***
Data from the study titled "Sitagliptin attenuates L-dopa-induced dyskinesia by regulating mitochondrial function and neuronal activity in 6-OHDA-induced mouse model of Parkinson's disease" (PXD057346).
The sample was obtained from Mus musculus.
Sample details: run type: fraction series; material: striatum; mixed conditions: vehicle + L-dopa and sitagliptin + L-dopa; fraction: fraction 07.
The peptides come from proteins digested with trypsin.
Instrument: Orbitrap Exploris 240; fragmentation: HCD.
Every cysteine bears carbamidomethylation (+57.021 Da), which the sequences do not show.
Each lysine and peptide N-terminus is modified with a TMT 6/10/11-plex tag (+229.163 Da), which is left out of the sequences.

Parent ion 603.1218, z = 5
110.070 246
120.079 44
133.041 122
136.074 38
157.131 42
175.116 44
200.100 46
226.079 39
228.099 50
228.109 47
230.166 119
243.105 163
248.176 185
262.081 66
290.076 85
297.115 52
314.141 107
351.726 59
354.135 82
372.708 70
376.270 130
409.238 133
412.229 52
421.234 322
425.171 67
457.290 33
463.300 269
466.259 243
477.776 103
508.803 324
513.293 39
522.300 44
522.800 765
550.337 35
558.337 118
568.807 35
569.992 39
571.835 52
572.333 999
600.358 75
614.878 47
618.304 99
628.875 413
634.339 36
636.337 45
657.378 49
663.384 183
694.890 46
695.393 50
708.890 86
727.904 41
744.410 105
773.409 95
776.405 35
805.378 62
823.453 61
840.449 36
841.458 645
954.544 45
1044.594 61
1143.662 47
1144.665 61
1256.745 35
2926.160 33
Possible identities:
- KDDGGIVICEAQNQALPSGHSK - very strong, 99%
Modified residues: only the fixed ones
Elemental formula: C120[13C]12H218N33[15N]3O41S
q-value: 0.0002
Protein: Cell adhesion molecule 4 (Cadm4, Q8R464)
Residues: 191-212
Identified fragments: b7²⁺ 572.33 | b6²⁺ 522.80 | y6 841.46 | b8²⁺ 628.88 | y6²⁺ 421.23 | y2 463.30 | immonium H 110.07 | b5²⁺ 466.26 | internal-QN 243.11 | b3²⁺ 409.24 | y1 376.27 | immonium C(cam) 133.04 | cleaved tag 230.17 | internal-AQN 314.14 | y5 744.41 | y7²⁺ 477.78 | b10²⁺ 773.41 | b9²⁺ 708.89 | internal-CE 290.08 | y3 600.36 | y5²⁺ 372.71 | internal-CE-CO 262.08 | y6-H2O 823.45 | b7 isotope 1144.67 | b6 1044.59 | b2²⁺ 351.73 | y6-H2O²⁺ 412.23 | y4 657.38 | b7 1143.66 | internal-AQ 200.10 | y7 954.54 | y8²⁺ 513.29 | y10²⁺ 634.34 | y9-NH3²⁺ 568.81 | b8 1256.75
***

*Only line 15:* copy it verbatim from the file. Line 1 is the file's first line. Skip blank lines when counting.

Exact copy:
200.100 46